Solar or green cities will focus on being net-zero energy consumption by generating more energy through green sources than they use according to Minister of State (Independent Charge) for Power and New and Renewable Energy, RK Singh. This goal is a part of the various initiatives on the anvil of the Centre for the promotion of clean energy adoption.
“Each State should declare at least one city (either a capital city or any renowned tourist destination) as a solar or green city. Such cities would have green sources as the primary means of meeting energy requirements. There will be rooftop solar, solarised street lights, and waste to energy plants in these cities vehicles in that city can run on electricity and it will be a model city to showcase to the world,” Singh said at the third RE-Invest conference.
“If the energy requirements cannot be met, there will be fiscal support from the Centre for setting up a solar park in the vicinity of the city to meet requirements. Promotion of electric mobility in these cities will ensure that the pollution levels there are brought down. Since all solar projects will be connected to the grid, any surplus or shortfall will be managed,” he said.
“It is not necessary that there would be 24×7 consumption of just renewable energy in such a city. The focus should be that clean energy generation outpaces the total demand of a city, this will ensure that it is a net zero city. Twelve States have already chosen their cities for this project, most have picked their capital cities, others have opted for the most popular tourism spot,” Singh added.
Solarising cold storages
He also said there are new schemes on the anvil for solarising cold storages and cow shelters. According to Singh, the Pradhan Mantri Kisan Urja Suraksha evam Utthaan Mahabhiyan (PM KUSUM) scheme now has elements of accountability in the form of incentives to farmers for preserving the groundwater table.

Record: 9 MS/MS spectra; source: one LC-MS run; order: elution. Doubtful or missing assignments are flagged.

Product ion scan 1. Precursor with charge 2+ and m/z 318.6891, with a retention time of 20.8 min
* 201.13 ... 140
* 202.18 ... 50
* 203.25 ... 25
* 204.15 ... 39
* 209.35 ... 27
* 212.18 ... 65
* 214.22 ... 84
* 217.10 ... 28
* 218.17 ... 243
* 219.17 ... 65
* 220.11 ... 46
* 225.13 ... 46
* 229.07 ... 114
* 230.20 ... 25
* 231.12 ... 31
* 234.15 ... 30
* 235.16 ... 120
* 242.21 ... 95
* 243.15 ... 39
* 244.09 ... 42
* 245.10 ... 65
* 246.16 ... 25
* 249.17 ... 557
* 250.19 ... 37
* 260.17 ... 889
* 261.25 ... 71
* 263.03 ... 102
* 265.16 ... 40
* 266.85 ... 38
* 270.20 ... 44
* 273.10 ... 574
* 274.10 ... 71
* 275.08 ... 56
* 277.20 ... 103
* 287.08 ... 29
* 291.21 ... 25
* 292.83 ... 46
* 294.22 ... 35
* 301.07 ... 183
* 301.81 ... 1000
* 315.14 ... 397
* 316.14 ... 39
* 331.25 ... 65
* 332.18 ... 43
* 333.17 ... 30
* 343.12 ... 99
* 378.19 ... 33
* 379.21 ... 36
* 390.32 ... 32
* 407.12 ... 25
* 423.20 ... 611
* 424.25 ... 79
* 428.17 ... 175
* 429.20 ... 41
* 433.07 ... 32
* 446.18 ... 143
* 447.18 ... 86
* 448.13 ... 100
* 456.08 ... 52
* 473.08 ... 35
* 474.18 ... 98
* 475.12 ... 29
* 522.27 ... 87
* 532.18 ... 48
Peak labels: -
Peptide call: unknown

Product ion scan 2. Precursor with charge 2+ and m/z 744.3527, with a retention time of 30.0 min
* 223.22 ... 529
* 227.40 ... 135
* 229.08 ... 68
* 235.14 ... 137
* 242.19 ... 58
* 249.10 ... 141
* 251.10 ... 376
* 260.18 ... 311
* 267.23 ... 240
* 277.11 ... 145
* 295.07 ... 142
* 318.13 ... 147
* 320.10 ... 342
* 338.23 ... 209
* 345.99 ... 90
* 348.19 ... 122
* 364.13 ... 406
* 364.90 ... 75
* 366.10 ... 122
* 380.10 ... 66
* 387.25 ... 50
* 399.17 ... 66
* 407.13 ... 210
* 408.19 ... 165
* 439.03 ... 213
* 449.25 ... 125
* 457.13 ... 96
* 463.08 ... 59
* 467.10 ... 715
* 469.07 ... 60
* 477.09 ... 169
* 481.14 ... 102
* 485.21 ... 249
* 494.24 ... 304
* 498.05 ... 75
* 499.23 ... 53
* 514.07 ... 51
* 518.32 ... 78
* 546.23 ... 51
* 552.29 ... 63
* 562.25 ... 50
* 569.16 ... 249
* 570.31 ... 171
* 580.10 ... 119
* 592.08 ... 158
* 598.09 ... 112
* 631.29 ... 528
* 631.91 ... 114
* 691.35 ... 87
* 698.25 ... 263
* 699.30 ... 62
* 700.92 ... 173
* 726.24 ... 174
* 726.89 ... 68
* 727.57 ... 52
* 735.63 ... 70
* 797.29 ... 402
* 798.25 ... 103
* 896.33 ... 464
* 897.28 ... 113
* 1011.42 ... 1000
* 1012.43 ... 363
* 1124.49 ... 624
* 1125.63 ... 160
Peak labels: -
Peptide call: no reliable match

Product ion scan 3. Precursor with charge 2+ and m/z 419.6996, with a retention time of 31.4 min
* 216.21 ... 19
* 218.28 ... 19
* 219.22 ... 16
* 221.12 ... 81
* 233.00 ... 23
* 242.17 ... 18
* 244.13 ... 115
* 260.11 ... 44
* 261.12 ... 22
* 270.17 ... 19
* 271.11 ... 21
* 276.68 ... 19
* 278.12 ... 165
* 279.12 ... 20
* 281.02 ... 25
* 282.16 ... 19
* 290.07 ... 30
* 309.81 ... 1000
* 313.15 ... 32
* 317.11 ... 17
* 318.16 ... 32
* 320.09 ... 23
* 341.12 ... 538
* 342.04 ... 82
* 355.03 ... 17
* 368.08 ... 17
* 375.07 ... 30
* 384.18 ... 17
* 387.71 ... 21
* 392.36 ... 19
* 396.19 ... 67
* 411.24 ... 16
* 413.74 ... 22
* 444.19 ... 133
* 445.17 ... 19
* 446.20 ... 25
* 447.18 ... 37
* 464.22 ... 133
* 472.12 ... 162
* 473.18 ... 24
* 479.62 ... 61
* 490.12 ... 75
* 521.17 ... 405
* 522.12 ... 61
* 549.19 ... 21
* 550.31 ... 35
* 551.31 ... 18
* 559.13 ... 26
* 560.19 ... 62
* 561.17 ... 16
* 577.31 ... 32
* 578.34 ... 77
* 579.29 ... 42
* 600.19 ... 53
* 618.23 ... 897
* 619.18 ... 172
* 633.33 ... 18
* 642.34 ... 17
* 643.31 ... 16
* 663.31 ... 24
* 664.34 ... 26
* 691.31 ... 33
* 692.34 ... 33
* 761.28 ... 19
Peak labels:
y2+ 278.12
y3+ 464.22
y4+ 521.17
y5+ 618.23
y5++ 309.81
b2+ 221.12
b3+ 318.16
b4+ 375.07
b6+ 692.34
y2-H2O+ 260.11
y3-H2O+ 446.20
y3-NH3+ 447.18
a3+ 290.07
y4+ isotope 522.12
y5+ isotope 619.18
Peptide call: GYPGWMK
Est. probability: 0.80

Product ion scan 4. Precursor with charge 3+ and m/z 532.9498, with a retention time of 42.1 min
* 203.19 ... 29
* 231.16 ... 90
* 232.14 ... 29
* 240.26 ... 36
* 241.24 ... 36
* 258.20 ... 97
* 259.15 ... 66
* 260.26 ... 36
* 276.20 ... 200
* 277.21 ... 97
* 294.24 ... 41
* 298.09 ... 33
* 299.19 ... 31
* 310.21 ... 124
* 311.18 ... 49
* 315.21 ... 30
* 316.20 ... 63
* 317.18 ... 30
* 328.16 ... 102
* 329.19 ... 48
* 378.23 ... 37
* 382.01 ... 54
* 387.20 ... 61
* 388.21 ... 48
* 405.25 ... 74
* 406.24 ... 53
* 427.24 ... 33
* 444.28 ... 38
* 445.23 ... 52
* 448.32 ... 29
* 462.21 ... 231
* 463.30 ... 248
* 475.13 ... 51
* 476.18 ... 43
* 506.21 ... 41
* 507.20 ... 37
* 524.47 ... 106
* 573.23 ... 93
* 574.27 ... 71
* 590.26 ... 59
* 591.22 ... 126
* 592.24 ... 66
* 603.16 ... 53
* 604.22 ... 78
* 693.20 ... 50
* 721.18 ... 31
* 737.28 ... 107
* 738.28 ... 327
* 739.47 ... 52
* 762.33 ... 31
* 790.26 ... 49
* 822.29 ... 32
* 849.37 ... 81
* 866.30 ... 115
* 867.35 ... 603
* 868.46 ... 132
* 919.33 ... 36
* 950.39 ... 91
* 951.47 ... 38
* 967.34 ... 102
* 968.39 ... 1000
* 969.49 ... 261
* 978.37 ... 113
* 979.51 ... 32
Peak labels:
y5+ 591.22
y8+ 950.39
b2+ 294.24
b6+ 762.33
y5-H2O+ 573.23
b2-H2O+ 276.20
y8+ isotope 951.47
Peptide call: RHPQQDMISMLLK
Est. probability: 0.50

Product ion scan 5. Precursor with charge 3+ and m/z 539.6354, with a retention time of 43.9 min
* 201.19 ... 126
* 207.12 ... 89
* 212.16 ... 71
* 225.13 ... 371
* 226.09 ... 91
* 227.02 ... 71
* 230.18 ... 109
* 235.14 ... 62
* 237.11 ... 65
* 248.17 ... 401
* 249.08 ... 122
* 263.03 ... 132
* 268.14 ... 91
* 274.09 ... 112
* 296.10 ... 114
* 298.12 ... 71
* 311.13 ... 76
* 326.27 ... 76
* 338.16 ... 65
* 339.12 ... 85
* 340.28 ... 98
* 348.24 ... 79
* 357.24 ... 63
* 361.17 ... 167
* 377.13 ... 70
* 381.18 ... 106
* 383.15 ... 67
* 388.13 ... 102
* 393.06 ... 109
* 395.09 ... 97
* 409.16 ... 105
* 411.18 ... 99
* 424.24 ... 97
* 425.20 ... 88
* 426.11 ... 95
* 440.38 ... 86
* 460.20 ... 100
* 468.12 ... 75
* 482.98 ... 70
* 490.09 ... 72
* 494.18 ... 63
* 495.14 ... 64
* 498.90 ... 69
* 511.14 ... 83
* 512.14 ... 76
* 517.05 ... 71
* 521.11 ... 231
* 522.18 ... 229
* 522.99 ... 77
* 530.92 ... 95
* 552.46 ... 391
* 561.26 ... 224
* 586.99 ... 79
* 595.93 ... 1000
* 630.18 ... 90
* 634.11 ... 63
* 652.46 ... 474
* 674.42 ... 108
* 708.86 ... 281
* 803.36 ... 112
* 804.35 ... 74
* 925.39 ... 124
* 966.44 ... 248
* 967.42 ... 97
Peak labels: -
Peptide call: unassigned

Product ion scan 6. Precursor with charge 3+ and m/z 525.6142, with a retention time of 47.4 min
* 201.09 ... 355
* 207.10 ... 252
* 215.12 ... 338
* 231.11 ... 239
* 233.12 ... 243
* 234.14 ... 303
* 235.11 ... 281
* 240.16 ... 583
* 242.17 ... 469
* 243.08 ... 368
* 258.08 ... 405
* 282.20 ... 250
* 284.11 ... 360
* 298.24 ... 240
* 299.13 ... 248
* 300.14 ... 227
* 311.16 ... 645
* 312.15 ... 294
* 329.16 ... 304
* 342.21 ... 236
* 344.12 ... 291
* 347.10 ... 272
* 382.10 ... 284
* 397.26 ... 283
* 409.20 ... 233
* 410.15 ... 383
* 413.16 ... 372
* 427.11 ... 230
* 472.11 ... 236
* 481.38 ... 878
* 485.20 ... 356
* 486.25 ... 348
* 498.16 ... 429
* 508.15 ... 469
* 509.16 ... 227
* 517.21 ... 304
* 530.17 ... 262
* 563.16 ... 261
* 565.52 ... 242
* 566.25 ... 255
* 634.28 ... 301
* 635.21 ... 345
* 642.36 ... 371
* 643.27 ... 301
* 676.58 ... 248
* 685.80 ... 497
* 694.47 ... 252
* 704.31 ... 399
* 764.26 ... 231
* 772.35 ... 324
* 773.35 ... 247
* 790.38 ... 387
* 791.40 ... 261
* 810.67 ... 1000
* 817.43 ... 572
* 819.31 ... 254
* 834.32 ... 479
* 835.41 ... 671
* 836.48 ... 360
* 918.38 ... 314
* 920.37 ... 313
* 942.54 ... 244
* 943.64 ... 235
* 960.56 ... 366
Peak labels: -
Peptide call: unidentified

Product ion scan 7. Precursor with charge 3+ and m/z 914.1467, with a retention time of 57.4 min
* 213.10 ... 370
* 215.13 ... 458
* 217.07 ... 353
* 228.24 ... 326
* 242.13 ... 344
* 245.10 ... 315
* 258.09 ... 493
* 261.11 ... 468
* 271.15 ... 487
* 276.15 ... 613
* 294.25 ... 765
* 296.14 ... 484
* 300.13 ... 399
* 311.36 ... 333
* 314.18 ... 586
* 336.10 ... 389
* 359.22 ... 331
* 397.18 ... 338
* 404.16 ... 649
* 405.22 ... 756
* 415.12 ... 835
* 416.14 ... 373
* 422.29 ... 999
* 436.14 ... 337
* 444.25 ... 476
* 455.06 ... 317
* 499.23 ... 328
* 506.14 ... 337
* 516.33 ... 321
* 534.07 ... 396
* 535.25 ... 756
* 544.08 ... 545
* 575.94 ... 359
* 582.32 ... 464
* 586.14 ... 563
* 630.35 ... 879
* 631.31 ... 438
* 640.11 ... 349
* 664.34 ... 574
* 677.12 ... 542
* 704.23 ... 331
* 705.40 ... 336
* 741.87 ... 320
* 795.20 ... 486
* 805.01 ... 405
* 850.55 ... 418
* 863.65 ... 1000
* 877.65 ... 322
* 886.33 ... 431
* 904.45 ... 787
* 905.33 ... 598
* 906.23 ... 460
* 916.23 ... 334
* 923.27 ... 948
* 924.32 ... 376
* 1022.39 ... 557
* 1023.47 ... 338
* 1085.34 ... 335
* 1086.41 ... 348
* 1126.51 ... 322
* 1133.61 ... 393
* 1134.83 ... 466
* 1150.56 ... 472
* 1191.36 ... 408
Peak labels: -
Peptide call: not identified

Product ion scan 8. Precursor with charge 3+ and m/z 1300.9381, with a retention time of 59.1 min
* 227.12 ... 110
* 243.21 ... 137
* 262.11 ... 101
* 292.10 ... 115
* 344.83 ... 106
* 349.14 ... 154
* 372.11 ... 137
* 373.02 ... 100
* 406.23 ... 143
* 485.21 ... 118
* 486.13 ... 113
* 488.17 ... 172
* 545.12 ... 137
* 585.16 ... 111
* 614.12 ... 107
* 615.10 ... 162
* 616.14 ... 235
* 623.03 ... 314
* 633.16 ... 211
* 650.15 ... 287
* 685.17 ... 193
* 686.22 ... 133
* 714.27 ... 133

Singh also said that suggestions from Himachal Pradesh and other States to promote the use of renewable energy will be looked into.
Commenting on the implementation of the KUSUM scheme, Singh said, “Irrigation is required in fields for hardly 150 days a year. For the remaining roughly 200 days, the electricity generated from solar pumps distributed under the KUSUM scheme will be available free of cost to the State government’s DISCOM.”
“Since the electricity will be free for the farmer, there is a possibility that there would be overuse that may adversely affect the groundwater table. To contain this, every farmer would be allotted a projected monthly consumption of solar power based on the existing pump capacity and irrigable farm land. If the water and power consumption remain below that level, there will be a monthly cash benefit to the farmer linked to the electricity savings,” he said.
“Through this, each State will save anything between ₹6,000 crore and ₹12,000 crore in the form of agricultural subsidy for power consumption,” Singh added. “The concerns regarding evacuation of power that have been raised will be addressed. PowerGrid will be developing the required infrastructure in Lahaul and Spiti, and the Chenab Valley. New schemes will be formulated for solarising gau-shalas (cow shelters), and cold storages. This will lower the costs to farmers for using cold storages,” he said.
Commenting on the setting up of hubs for solar manufacturing, Singh said, “There will be an open competition between States for setting up solar manufacturing hubs. The State which provides land and power at the cheapest rates will be offered the opportunity to host the hub. In addition to solar enterprises, other businesses related to the power sector will also come up where the hub will be established.”
Source :- The Hindu Business Line